A major fear that some may have regarding immigration, especially with removing immigration restrictions and creating more legal pathways, is that today’s immigrants have no desire to assimilate, in particular linguistically. The focal point for this fear is the Spanish language. Misconceptions about the rate of linguistic assimilation among Latin American immigrants and their kids create an environment where immigration and Latin immigration in particular is highly suspect due to fears of linguistic enclaves, balkanization and even cultural colonization. Michael Coley in The Citizen serves as a prime example of these fears when he opines,
“In the past…immigrants had no choice but to learn English to function in American society. But these pockets…have grown so numerous that entire areas are now strictly Spanish-speaking. There is no longer an eagerness or willingness to learn English and transition into American society. And why should they, when all the radio and TV stations, newspapers, government services are in Spanish? Bilingualism …creates a Tower of Babel for neighbors, a neighborhood, city, county, state and a nation. An entire shopping mall area, once called Sharps Town Mall, is now called PlazAmericas and all the outside signs and advertisements and stores are in Spanish. I can see this happening to the Pavilion in 20 years, being renamed La Pavilion.”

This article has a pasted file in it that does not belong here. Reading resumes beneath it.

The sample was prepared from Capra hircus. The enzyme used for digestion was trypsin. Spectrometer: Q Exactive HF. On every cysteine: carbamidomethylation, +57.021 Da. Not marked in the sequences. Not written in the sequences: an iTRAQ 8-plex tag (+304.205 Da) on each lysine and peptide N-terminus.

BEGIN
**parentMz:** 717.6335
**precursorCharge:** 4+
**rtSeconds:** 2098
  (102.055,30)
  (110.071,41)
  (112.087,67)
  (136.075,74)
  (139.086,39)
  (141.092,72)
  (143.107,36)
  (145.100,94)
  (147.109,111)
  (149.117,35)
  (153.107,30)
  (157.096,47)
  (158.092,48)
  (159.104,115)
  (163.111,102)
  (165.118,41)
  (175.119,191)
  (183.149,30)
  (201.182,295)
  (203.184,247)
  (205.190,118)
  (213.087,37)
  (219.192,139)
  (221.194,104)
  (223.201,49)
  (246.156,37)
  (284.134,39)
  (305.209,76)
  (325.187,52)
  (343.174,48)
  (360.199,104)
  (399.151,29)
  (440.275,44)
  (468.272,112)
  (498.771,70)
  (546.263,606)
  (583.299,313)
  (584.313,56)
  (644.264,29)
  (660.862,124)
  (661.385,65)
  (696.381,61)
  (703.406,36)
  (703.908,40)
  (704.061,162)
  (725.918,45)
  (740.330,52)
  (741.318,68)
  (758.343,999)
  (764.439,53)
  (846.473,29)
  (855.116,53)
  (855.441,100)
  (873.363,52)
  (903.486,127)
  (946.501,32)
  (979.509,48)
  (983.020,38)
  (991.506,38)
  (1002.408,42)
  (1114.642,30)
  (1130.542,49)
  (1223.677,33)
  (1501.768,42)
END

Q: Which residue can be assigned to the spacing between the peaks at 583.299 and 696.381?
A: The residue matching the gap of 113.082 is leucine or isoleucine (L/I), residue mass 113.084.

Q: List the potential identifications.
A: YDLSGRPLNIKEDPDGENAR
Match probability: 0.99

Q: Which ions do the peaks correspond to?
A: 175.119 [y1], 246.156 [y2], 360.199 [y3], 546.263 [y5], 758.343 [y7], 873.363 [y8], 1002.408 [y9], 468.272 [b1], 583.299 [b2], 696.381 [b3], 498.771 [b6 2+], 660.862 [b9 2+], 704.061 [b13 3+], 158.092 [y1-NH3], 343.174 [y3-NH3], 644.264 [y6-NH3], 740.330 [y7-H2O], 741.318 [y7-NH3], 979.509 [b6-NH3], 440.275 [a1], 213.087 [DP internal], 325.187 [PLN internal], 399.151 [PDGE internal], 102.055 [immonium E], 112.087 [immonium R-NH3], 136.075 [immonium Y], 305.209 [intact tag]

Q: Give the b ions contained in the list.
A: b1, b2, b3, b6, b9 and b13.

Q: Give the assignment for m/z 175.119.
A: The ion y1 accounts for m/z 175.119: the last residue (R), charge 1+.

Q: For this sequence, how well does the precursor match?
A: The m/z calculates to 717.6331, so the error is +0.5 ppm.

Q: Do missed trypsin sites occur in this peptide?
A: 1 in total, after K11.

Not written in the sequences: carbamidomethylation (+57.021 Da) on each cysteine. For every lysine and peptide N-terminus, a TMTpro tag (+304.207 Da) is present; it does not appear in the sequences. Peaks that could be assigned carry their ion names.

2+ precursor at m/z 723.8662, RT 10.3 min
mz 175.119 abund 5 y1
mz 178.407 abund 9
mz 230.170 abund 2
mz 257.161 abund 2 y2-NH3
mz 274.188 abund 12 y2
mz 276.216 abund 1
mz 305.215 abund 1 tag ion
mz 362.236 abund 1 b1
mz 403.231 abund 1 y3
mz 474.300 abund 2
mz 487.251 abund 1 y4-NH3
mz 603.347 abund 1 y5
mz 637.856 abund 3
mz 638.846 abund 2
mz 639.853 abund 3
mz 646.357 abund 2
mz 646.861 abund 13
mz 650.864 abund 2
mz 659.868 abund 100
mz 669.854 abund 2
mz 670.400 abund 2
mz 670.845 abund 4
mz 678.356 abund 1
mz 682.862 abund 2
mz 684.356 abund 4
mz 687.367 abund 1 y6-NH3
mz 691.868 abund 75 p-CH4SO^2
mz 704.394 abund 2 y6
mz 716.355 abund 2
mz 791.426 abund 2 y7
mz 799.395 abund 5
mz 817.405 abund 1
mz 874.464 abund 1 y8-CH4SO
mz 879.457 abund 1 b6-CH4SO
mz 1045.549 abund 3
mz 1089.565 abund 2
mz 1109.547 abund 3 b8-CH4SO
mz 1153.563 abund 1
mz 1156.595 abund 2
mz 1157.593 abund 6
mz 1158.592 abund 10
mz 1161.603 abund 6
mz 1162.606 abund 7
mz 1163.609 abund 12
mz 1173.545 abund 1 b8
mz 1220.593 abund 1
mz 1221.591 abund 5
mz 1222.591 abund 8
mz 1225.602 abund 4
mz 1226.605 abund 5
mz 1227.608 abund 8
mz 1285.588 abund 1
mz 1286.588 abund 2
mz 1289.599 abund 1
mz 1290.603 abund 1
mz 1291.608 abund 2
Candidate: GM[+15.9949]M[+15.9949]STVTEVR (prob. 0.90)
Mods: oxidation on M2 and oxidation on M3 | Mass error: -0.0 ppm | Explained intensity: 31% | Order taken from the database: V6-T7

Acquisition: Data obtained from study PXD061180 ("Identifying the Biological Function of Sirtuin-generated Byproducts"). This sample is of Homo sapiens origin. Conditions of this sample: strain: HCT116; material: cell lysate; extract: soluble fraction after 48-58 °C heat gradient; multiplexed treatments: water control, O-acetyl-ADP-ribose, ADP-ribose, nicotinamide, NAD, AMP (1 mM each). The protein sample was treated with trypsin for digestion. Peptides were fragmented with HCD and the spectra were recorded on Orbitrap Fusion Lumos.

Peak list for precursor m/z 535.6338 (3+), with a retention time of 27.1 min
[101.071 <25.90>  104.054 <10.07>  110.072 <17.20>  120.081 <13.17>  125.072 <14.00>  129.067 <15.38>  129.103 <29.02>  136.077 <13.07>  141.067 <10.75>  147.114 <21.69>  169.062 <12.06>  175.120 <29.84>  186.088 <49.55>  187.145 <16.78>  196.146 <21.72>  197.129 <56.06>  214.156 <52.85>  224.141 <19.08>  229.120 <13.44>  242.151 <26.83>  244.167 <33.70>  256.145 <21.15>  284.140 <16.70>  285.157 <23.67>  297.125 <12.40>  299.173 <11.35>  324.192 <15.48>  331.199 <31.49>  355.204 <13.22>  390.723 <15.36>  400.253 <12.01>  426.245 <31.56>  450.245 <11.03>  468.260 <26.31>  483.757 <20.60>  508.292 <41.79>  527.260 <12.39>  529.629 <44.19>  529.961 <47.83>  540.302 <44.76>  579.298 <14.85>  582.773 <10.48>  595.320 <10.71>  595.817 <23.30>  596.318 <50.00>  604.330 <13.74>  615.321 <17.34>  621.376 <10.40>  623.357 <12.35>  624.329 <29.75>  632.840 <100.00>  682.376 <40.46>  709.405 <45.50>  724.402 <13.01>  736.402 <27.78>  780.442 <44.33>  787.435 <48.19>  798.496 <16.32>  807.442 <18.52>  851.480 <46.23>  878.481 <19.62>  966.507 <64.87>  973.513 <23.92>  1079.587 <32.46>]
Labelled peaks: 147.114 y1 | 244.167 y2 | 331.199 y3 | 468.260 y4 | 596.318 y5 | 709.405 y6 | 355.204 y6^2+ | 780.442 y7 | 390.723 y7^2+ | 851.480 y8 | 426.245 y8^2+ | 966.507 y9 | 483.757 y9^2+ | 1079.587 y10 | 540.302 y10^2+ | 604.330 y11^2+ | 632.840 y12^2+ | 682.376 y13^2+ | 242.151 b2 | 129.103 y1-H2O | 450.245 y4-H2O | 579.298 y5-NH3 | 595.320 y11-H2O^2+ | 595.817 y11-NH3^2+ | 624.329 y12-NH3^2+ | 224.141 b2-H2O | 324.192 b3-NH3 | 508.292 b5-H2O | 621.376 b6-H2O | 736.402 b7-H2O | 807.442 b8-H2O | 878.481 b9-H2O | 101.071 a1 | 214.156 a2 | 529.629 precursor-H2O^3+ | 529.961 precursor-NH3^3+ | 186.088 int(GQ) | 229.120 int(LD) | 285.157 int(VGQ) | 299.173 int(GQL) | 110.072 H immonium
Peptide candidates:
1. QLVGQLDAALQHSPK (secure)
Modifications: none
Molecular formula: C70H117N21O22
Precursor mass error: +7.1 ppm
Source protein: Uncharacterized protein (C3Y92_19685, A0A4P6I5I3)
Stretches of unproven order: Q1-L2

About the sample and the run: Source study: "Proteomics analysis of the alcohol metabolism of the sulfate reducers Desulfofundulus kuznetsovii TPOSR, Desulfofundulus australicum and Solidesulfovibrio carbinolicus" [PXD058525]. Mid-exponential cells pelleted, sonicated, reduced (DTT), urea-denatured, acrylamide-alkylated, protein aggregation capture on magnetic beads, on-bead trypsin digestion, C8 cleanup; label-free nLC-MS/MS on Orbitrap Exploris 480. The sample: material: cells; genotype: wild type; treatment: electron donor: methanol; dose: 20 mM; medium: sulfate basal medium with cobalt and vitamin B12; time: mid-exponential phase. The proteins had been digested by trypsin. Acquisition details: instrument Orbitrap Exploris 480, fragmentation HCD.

Central to this (misguided) fear is that the (also misguided) push bilingual education proves that today’s immigrants have no desire to assimilate and may even be disloyal to the United States due to their retention of Spanish.
The irony? We’ve done this before. The bilingual panic over immigrant children and first generation Americans maintaining their origin language was a commonplace discussion in the Pacific states of America. Whereas now it is Latin immigrants who are the target of nativist ire, then it was Japanese immigrants and their children.